Jurassic Park doesn’t completely re-invent CGI. It typifies 1990’s CGI in certain ways. Primarily, it doesn’t use it too much. Unlike more modern movies where everything is CGI – see The Avengers (2012) where all of NYC is CGI, Jurassic Park uses CGI sparingly, sets are real, props are real, even some dinosaurs were real animatronic contraptions. CGI was only used for some of the dinos and stunt-double face replacement (Jones). Though it may seem like a result of technical limitations of the time, the careful way that the filmmakers used CGI resulted in a film that’s hard to critique on its CGI. After all, there’s not very much of it. It’s a testament to the script, direction, and entire production that audiences can love the dinosaurs in a 127 minute long movie in which the dinosaurs only get 15 minutes of screen time (Susman). This is achieved with another traditional technique of early CGI, the shot length of reaction shots. The idea is that seconds of film of animated CGI dinos are very difficult and expensive, but that seconds of shots of actors reacting in awe, fascination, or terror are relatively cheap and easy to make. Consider the scene in which Tim, Lex, and Allen wake up in the tree with a Brachiosaurus munching away in front of them. The first shot is five seconds of the Brachiosarus entering the frame and biting off some leaves, which is immediately followed by nine seconds of Allen, Lex, then Tim waking up to see it. In this case, the dino head was animatronic, so each second wasn’t too expensive, but each second that the dinosaur is on screen is another second that audience’s can notice the imperfections in it’s appearance and movement. In the T-Rex breakout scene, the camera spends time implying the dino breaking through the cable fence by showing the cables snapping and posts bending before actually showing the creature stepping through. Notice that the scene is shot at night in the rain. These features not only set the mood of the story, but help to obscure the view of the camera, making it harder to see imperfections. The T-Rex isn’t all CGI, the shots of it in full, especially walking or making big movements are CGI, and the closer-up shots are of an animatronic version. Overall, the production’s choice to not go all-in on the CGI pays off well, because the shots that are CGI came out well. In fact, Jurassic Park helped push the Hollywood CGI technology forward. This was the first major film to shoot CGI characters from a shaky camera. The camera runs with the main characters when they are being chased by the herd of Gallimimus. But CGI tech required a static camera just a few years earlier for the sea-monster in The Abyss (1989). In addition, Industrial Light and Magic (ILM) created “Dino Input Devices” that were little sensor-infused dino skeletons so that animators could work as if they were doing stop-motion but input the movements into the computer. Of course, Jurassic Park is also famous for its sound effects. Sound designers mixed many different animal noises to create fictional dinosaur noises and won the 1994 Oscars for Best Sound Mixing and Best Sound Editing for their work.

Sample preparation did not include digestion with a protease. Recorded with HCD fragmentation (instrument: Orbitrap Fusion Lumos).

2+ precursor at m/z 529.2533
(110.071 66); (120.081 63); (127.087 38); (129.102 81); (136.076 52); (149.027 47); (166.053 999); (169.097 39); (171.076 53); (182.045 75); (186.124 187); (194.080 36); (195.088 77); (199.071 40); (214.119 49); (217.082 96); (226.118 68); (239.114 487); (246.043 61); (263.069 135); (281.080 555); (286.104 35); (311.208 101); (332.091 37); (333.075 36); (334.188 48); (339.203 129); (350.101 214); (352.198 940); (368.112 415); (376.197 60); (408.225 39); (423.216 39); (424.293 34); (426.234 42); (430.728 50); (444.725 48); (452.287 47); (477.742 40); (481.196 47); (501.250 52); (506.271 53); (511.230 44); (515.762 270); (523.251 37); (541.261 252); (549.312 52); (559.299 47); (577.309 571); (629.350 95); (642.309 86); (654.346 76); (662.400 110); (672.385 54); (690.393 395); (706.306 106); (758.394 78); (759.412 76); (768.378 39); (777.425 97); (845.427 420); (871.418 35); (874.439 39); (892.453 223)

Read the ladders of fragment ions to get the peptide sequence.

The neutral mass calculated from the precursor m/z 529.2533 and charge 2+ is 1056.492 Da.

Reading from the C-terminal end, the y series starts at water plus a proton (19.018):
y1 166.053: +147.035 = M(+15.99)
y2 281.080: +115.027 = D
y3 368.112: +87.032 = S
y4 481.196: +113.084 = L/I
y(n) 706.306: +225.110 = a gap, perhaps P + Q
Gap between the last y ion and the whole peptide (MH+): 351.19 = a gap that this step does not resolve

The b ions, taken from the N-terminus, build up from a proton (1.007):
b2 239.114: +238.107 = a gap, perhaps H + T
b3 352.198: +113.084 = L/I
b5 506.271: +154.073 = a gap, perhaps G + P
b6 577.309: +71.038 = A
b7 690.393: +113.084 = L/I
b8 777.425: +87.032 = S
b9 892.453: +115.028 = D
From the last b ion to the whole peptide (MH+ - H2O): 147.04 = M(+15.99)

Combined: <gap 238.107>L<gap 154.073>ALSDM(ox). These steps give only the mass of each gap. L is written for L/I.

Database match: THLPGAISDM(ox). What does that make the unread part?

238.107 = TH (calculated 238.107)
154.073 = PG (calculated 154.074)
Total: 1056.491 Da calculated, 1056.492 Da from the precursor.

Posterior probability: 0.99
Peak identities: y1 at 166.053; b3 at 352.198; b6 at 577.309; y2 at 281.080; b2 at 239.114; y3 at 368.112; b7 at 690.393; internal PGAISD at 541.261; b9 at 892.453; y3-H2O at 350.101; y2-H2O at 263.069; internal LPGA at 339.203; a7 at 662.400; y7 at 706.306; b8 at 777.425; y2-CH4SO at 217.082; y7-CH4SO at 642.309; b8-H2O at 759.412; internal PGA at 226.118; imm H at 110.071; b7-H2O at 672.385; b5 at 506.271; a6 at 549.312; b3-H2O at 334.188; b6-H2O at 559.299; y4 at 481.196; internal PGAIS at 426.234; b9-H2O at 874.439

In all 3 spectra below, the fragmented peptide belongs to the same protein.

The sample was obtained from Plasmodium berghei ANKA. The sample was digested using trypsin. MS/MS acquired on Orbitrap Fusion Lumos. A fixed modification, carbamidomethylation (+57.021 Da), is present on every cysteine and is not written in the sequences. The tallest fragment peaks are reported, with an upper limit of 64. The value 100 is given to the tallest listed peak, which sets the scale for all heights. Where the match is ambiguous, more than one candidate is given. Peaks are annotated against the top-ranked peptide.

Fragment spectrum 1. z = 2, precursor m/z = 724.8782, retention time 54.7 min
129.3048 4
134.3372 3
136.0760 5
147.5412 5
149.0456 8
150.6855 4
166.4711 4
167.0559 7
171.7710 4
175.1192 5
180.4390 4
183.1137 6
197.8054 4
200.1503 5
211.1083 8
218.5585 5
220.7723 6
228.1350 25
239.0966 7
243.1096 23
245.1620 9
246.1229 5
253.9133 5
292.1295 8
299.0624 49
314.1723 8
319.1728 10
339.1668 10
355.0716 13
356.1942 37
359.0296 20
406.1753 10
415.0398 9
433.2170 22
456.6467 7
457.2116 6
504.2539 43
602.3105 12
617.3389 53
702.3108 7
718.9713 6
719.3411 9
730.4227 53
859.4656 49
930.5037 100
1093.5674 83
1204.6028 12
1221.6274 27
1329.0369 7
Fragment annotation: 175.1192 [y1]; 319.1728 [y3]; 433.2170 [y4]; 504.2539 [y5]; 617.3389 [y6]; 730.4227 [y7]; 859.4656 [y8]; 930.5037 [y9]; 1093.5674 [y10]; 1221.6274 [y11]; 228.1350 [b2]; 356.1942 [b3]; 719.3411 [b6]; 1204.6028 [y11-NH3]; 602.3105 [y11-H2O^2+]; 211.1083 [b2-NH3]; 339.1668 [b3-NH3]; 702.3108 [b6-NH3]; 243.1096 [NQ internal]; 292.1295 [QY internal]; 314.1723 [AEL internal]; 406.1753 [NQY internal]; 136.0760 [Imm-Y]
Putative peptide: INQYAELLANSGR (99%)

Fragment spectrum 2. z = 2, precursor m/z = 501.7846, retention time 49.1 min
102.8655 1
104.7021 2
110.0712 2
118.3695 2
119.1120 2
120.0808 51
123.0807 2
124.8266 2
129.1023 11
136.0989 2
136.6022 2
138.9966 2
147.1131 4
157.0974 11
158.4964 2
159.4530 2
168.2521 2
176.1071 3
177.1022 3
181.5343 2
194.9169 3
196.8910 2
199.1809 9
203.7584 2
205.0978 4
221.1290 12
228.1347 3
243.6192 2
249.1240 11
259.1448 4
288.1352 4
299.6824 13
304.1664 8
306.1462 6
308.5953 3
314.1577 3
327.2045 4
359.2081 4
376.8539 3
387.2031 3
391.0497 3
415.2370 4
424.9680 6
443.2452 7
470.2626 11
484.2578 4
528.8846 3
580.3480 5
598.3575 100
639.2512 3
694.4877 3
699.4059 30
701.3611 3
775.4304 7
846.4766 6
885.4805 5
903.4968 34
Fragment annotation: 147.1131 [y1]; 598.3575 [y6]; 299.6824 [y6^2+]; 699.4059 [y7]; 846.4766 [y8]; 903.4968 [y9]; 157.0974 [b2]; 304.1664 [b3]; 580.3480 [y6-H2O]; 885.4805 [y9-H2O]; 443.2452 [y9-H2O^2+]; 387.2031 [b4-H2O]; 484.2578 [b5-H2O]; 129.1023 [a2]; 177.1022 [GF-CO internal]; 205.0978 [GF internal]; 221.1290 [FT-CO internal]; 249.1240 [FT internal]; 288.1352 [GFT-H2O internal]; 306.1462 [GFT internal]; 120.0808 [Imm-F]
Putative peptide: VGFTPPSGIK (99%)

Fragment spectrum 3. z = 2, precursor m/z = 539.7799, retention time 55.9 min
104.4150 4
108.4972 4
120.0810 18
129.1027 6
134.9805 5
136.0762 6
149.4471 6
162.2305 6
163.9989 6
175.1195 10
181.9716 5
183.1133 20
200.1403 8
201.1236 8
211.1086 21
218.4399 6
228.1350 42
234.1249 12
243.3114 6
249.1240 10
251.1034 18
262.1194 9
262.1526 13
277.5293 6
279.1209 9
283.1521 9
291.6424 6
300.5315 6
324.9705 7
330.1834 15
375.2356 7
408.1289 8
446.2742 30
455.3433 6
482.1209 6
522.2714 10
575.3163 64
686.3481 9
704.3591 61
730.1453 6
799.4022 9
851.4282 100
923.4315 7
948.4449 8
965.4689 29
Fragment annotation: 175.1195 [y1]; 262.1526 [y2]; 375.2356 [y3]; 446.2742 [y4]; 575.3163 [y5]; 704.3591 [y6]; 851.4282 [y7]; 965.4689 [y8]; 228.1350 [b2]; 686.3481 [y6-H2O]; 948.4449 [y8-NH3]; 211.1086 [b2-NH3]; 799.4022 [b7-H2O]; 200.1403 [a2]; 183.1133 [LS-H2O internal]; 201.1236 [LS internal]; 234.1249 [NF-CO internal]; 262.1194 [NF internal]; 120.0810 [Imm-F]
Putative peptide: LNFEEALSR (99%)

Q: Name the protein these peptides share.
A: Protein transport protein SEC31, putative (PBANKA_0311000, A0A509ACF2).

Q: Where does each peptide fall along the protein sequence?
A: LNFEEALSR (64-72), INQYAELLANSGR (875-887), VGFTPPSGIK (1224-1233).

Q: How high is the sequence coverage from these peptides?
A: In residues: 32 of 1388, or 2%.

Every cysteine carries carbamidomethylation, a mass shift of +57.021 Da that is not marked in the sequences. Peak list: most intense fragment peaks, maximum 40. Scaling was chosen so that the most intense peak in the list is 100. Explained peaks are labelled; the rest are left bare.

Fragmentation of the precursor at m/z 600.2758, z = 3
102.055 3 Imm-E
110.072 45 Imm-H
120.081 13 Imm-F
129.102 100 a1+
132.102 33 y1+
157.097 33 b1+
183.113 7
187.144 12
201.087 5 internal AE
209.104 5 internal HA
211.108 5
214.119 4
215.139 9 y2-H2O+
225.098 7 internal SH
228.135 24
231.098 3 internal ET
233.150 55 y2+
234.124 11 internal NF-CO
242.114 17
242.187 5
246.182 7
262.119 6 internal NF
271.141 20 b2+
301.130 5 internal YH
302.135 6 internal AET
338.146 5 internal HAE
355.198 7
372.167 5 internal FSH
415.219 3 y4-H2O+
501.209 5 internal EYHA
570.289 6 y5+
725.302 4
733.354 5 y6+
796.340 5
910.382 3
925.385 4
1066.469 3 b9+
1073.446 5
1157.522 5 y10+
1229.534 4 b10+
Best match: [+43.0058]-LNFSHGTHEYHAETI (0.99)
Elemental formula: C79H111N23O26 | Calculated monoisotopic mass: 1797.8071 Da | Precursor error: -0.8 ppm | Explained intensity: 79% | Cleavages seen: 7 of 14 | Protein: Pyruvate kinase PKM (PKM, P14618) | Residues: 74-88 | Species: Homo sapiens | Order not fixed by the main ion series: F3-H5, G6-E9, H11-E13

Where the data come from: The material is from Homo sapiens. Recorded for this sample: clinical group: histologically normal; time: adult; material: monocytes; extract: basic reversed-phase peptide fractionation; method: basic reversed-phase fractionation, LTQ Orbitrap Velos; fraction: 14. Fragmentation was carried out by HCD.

Computer Generated Images and special effects have continued to evolve in the competitive Hollywood film industry. Using them as a film-making tool gets easier and cheaper every year, but using them effectively requires skill, time, and money. Jurassic Park used CGI in conjunction with practical special effects and animatronics to bring dinosaurs big and small to life on the screen. The film is a landmark in the use of this technology, having introduced new techniques like input devices for animators and the ability to shoot digital creatures from a moving camera, and utilizing old techniques such as shot length, animatronics, and obscuring the view of the camera, all to great effectiveness. The work resulted in an immersive – if not realistic – movie that exceeded audience expectations upon release. Jurassic Park won many awards and was the highest grossing film of all time until five years later when The Titanic (1997) came out. Like always, we look to the future, waiting for new technologies to improve the CGI and increase the immersion of digital films.

Works Cited

Cooper, Merian C., et al. King Kong. RKO Radio Pictures, 1933.

Jackson, Peter, et al. King Kong. Universal Pictures, 2005.

“The Making of Jurassic Park.” Performance by James Earl Jones, Universal Pictures, 1995.

Proyas, Alex, director. I, Robot, 20th Century Fox, 2004,

Spielberg, Steven, director. Jurassic Park. Universal Pictures, 1993.

Staff, Creative Bloq. “30 Greatest CGI Movie Moments of All Time.” Creative Bloq, Creative Bloq, 17 Apr. 2018,

Susman, Gary. “'Jurassic Park': 25 Things You Didn't Know About the Classic Dinosaur Movie.” Moviefone, Moviefone, 11 June 2013, -things-you-didnt-know/.

“Wallace and Gromit.” Wikipedia, Wikimedia Foundation, 30 Apr. 2018,